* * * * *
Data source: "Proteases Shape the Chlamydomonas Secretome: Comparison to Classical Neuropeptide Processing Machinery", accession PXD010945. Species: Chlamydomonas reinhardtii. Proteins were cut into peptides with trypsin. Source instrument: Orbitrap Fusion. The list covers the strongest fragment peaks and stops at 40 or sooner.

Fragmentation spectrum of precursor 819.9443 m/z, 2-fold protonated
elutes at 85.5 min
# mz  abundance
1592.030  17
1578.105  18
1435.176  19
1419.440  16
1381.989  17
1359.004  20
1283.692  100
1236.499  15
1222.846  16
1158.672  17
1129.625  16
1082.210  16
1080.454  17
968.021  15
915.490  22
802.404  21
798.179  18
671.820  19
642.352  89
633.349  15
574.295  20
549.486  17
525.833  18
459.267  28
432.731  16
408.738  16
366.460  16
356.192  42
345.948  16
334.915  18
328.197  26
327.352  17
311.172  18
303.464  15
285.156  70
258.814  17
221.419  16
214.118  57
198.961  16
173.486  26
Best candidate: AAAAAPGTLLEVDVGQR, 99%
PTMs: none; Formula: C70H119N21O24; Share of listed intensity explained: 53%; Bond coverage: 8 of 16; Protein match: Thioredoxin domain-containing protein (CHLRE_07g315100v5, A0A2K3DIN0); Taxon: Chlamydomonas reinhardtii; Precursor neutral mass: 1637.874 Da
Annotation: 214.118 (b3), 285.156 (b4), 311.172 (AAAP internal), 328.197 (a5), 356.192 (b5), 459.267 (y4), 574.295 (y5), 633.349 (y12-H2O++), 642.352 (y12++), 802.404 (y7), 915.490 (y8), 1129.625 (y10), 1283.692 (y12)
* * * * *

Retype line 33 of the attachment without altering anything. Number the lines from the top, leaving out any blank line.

345.948  16